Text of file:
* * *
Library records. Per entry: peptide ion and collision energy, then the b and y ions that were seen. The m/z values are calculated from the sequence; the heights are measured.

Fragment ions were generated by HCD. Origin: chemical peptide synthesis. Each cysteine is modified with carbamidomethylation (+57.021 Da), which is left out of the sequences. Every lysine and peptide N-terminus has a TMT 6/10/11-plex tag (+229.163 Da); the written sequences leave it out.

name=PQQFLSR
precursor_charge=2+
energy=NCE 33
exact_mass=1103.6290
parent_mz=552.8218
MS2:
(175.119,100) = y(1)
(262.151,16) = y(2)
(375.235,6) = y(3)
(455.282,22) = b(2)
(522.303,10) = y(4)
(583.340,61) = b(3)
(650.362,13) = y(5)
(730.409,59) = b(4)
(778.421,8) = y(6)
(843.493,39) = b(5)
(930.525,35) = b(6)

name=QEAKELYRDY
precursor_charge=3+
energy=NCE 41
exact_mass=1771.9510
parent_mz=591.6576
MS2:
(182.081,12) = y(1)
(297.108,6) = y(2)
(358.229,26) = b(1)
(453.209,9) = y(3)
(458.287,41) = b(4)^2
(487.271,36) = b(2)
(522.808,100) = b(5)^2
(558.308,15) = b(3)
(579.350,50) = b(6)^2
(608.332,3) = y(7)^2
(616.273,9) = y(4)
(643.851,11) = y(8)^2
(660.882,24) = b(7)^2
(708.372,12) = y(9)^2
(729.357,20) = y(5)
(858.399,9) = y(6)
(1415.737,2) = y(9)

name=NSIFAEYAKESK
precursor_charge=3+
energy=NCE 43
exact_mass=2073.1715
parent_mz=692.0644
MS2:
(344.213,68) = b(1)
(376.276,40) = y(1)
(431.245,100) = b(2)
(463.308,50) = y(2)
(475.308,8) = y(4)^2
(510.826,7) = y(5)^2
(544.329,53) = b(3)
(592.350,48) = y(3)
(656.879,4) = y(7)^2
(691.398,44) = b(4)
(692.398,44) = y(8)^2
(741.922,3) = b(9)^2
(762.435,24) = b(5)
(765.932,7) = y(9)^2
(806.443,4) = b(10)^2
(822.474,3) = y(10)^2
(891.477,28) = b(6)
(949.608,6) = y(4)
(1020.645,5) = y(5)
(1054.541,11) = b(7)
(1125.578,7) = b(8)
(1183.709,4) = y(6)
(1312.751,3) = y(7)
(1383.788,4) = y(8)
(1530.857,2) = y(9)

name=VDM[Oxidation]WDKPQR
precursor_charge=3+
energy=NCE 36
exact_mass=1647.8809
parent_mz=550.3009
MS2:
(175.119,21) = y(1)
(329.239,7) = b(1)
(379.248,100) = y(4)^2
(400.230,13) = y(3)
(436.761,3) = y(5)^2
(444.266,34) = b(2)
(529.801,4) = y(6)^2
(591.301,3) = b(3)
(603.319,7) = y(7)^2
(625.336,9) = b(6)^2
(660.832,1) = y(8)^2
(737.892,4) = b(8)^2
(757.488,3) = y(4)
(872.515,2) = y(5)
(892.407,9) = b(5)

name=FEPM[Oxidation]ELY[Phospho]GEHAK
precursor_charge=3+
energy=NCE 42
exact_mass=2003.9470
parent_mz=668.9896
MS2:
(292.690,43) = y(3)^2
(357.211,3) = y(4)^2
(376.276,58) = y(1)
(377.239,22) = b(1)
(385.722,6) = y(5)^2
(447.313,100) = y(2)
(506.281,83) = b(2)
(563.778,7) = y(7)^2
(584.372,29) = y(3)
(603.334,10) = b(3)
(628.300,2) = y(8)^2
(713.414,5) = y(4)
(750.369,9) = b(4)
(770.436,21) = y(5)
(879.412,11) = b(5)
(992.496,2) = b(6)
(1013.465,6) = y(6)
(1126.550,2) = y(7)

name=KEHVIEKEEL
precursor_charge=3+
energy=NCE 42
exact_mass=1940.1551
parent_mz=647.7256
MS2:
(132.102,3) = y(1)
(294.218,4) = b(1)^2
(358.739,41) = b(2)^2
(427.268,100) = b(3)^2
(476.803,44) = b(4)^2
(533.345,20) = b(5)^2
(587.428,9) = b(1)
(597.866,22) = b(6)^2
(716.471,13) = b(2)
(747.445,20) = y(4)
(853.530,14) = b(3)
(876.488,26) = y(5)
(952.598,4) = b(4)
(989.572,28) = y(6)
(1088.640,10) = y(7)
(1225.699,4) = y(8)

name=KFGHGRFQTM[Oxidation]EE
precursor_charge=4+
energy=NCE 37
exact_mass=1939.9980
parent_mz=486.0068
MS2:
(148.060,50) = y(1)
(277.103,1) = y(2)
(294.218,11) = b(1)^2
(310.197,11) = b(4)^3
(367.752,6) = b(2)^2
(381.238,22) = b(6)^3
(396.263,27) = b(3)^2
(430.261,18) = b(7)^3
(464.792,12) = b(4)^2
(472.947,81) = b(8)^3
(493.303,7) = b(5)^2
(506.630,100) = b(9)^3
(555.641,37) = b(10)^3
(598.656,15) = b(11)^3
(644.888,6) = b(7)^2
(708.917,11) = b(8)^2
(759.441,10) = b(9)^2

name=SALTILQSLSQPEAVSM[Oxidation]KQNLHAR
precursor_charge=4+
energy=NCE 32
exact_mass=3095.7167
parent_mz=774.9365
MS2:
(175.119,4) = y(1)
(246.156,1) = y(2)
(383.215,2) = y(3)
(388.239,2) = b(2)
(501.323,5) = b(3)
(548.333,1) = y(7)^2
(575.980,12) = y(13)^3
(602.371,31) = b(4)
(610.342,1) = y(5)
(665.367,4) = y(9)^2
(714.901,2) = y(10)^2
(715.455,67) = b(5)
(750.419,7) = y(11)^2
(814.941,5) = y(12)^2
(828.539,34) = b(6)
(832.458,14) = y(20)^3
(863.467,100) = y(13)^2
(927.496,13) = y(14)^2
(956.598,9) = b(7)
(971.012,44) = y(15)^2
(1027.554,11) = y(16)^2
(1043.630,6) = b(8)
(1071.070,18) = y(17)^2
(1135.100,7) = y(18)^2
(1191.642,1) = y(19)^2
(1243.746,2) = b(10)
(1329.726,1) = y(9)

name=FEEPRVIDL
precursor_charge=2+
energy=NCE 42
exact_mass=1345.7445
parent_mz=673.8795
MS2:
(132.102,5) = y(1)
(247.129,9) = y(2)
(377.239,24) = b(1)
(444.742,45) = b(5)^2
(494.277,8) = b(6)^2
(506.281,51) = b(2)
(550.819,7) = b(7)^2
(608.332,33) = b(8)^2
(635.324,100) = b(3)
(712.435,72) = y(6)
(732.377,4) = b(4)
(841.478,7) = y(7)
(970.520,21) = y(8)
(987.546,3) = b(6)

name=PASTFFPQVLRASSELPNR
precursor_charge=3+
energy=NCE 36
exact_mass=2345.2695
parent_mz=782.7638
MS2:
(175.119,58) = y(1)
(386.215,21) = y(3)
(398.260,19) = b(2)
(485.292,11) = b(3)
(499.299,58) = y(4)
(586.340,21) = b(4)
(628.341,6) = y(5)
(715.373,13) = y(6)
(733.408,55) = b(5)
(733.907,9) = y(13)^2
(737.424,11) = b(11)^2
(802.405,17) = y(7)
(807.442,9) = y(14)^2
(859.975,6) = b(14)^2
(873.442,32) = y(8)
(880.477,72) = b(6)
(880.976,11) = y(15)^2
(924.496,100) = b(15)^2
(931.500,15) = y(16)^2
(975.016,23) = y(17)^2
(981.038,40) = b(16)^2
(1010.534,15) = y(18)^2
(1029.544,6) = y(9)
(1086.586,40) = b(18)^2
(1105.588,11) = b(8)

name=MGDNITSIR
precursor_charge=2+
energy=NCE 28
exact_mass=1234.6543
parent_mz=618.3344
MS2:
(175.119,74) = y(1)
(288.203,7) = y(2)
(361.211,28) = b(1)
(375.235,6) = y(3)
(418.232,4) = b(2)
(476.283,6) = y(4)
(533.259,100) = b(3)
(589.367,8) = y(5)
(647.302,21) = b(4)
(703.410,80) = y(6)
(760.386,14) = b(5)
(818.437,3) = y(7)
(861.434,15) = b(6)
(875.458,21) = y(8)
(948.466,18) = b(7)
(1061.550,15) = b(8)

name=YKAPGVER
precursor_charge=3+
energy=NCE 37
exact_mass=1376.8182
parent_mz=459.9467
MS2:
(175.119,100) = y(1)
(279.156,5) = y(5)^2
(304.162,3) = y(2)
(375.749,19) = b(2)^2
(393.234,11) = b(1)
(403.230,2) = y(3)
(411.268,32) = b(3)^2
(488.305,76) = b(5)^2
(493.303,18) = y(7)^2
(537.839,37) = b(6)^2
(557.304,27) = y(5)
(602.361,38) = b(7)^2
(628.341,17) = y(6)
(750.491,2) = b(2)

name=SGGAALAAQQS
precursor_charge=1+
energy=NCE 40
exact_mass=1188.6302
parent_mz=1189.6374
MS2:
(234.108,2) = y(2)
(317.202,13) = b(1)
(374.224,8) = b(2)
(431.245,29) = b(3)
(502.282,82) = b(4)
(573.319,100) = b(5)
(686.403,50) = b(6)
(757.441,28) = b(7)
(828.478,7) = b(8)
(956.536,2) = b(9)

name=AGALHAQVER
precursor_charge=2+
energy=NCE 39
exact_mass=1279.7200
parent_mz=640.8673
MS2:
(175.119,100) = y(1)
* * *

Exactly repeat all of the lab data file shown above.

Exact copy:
Library records. Per entry: peptide ion and collision energy, then the b and y ions that were seen. The m/z values are calculated from the sequence; the heights are measured.

Fragment ions were generated by HCD. Origin: chemical peptide synthesis. Each cysteine is modified with carbamidomethylation (+57.021 Da), which is left out of the sequences. Every lysine and peptide N-terminus has a TMT 6/10/11-plex tag (+229.163 Da); the written sequences leave it out.

name=PQQFLSR
precursor_charge=2+
energy=NCE 33
exact_mass=1103.6290
parent_mz=552.8218
MS2:
(175.119,100) = y(1)
(262.151,16) = y(2)
(375.235,6) = y(3)
(455.282,22) = b(2)
(522.303,10) = y(4)
(583.340,61) = b(3)
(650.362,13) = y(5)
(730.409,59) = b(4)
(778.421,8) = y(6)
(843.493,39) = b(5)
(930.525,35) = b(6)

name=QEAKELYRDY
precursor_charge=3+
energy=NCE 41
exact_mass=1771.9510
parent_mz=591.6576
MS2:
(182.081,12) = y(1)
(297.108,6) = y(2)
(358.229,26) = b(1)
(453.209,9) = y(3)
(458.287,41) = b(4)^2
(487.271,36) = b(2)
(522.808,100) = b(5)^2
(558.308,15) = b(3)
(579.350,50) = b(6)^2
(608.332,3) = y(7)^2
(616.273,9) = y(4)
(643.851,11) = y(8)^2
(660.882,24) = b(7)^2
(708.372,12) = y(9)^2
(729.357,20) = y(5)
(858.399,9) = y(6)
(1415.737,2) = y(9)

name=NSIFAEYAKESK
precursor_charge=3+
energy=NCE 43
exact_mass=2073.1715
parent_mz=692.0644
MS2:
(344.213,68) = b(1)
(376.276,40) = y(1)
(431.245,100) = b(2)
(463.308,50) = y(2)
(475.308,8) = y(4)^2
(510.826,7) = y(5)^2
(544.329,53) = b(3)
(592.350,48) = y(3)
(656.879,4) = y(7)^2
(691.398,44) = b(4)
(692.398,44) = y(8)^2
(741.922,3) = b(9)^2
(762.435,24) = b(5)
(765.932,7) = y(9)^2
(806.443,4) = b(10)^2
(822.474,3) = y(10)^2
(891.477,28) = b(6)
(949.608,6) = y(4)
(1020.645,5) = y(5)
(1054.541,11) = b(7)
(1125.578,7) = b(8)
(1183.709,4) = y(6)
(1312.751,3) = y(7)
(1383.788,4) = y(8)
(1530.857,2) = y(9)

name=VDM[Oxidation]WDKPQR
precursor_charge=3+
energy=NCE 36
exact_mass=1647.8809
parent_mz=550.3009
MS2:
(175.119,21) = y(1)
(329.239,7) = b(1)
(379.248,100) = y(4)^2
(400.230,13) = y(3)
(436.761,3) = y(5)^2
(444.266,34) = b(2)
(529.801,4) = y(6)^2
(591.301,3) = b(3)
(603.319,7) = y(7)^2
(625.336,9) = b(6)^2
(660.832,1) = y(8)^2
(737.892,4) = b(8)^2
(757.488,3) = y(4)
(872.515,2) = y(5)
(892.407,9) = b(5)

name=FEPM[Oxidation]ELY[Phospho]GEHAK
precursor_charge=3+
energy=NCE 42
exact_mass=2003.9470
parent_mz=668.9896
MS2:
(292.690,43) = y(3)^2
(357.211,3) = y(4)^2
(376.276,58) = y(1)
(377.239,22) = b(1)
(385.722,6) = y(5)^2
(447.313,100) = y(2)
(506.281,83) = b(2)
(563.778,7) = y(7)^2
(584.372,29) = y(3)
(603.334,10) = b(3)
(628.300,2) = y(8)^2
(713.414,5) = y(4)
(750.369,9) = b(4)
(770.436,21) = y(5)
(879.412,11) = b(5)
(992.496,2) = b(6)
(1013.465,6) = y(6)
(1126.550,2) = y(7)

name=KEHVIEKEEL
precursor_charge=3+
energy=NCE 42
exact_mass=1940.1551
parent_mz=647.7256
MS2:
(132.102,3) = y(1)
(294.218,4) = b(1)^2
(358.739,41) = b(2)^2
(427.268,100) = b(3)^2
(476.803,44) = b(4)^2
(533.345,20) = b(5)^2
(587.428,9) = b(1)
(597.866,22) = b(6)^2
(716.471,13) = b(2)
(747.445,20) = y(4)
(853.530,14) = b(3)
(876.488,26) = y(5)
(952.598,4) = b(4)
(989.572,28) = y(6)
(1088.640,10) = y(7)
(1225.699,4) = y(8)

name=KFGHGRFQTM[Oxidation]EE
precursor_charge=4+
energy=NCE 37
exact_mass=1939.9980
parent_mz=486.0068
MS2:
(148.060,50) = y(1)
(277.103,1) = y(2)
(294.218,11) = b(1)^2
(310.197,11) = b(4)^3
(367.752,6) = b(2)^2
(381.238,22) = b(6)^3
(396.263,27) = b(3)^2
(430.261,18) = b(7)^3
(464.792,12) = b(4)^2
(472.947,81) = b(8)^3
(493.303,7) = b(5)^2
(506.630,100) = b(9)^3
(555.641,37) = b(10)^3
(598.656,15) = b(11)^3
(644.888,6) = b(7)^2
(708.917,11) = b(8)^2
(759.441,10) = b(9)^2

name=SALTILQSLSQPEAVSM[Oxidation]KQNLHAR
precursor_charge=4+
energy=NCE 32
exact_mass=3095.7167
parent_mz=774.9365
MS2:
(175.119,4) = y(1)
(246.156,1) = y(2)
(383.215,2) = y(3)
(388.239,2) = b(2)
(501.323,5) = b(3)
(548.333,1) = y(7)^2
(575.980,12) = y(13)^3
(602.371,31) = b(4)
(610.342,1) = y(5)
(665.367,4) = y(9)^2
(714.901,2) = y(10)^2
(715.455,67) = b(5)
(750.419,7) = y(11)^2
(814.941,5) = y(12)^2
(828.539,34) = b(6)
(832.458,14) = y(20)^3
(863.467,100) = y(13)^2
(927.496,13) = y(14)^2
(956.598,9) = b(7)
(971.012,44) = y(15)^2
(1027.554,11) = y(16)^2
(1043.630,6) = b(8)
(1071.070,18) = y(17)^2
(1135.100,7) = y(18)^2
(1191.642,1) = y(19)^2
(1243.746,2) = b(10)
(1329.726,1) = y(9)

name=FEEPRVIDL
precursor_charge=2+
energy=NCE 42
exact_mass=1345.7445
parent_mz=673.8795
MS2:
(132.102,5) = y(1)
(247.129,9) = y(2)
(377.239,24) = b(1)
(444.742,45) = b(5)^2
(494.277,8) = b(6)^2
(506.281,51) = b(2)
(550.819,7) = b(7)^2
(608.332,33) = b(8)^2
(635.324,100) = b(3)
(712.435,72) = y(6)
(732.377,4) = b(4)
(841.478,7) = y(7)
(970.520,21) = y(8)
(987.546,3) = b(6)

name=PASTFFPQVLRASSELPNR
precursor_charge=3+
energy=NCE 36
exact_mass=2345.2695
parent_mz=782.7638
MS2:
(175.119,58) = y(1)
(386.215,21) = y(3)
(398.260,19) = b(2)
(485.292,11) = b(3)
(499.299,58) = y(4)
(586.340,21) = b(4)
(628.341,6) = y(5)
(715.373,13) = y(6)
(733.408,55) = b(5)
(733.907,9) = y(13)^2
(737.424,11) = b(11)^2
(802.405,17) = y(7)
(807.442,9) = y(14)^2
(859.975,6) = b(14)^2
(873.442,32) = y(8)
(880.477,72) = b(6)
(880.976,11) = y(15)^2
(924.496,100) = b(15)^2
(931.500,15) = y(16)^2
(975.016,23) = y(17)^2
(981.038,40) = b(16)^2
(1010.534,15) = y(18)^2
(1029.544,6) = y(9)
(1086.586,40) = b(18)^2
(1105.588,11) = b(8)

name=MGDNITSIR
precursor_charge=2+
energy=NCE 28
exact_mass=1234.6543
parent_mz=618.3344
MS2:
(175.119,74) = y(1)
(288.203,7) = y(2)
(361.211,28) = b(1)
(375.235,6) = y(3)
(418.232,4) = b(2)
(476.283,6) = y(4)
(533.259,100) = b(3)
(589.367,8) = y(5)
(647.302,21) = b(4)
(703.410,80) = y(6)
(760.386,14) = b(5)
(818.437,3) = y(7)
(861.434,15) = b(6)
(875.458,21) = y(8)
(948.466,18) = b(7)
(1061.550,15) = b(8)

name=YKAPGVER
precursor_charge=3+
energy=NCE 37
exact_mass=1376.8182
parent_mz=459.9467
MS2:
(175.119,100) = y(1)
(279.156,5) = y(5)^2
(304.162,3) = y(2)
(375.749,19) = b(2)^2
(393.234,11) = b(1)
(403.230,2) = y(3)
(411.268,32) = b(3)^2
(488.305,76) = b(5)^2
(493.303,18) = y(7)^2
(537.839,37) = b(6)^2
(557.304,27) = y(5)
(602.361,38) = b(7)^2
(628.341,17) = y(6)
(750.491,2) = b(2)

name=SGGAALAAQQS
precursor_charge=1+
energy=NCE 40
exact_mass=1188.6302
parent_mz=1189.6374
MS2:
(234.108,2) = y(2)
(317.202,13) = b(1)
(374.224,8) = b(2)
(431.245,29) = b(3)
(502.282,82) = b(4)
(573.319,100) = b(5)
(686.403,50) = b(6)
(757.441,28) = b(7)
(828.478,7) = b(8)
(956.536,2) = b(9)

name=AGALHAQVER
precursor_charge=2+
energy=NCE 39
exact_mass=1279.7200
parent_mz=640.8673
MS2:
(175.119,100) = y(1)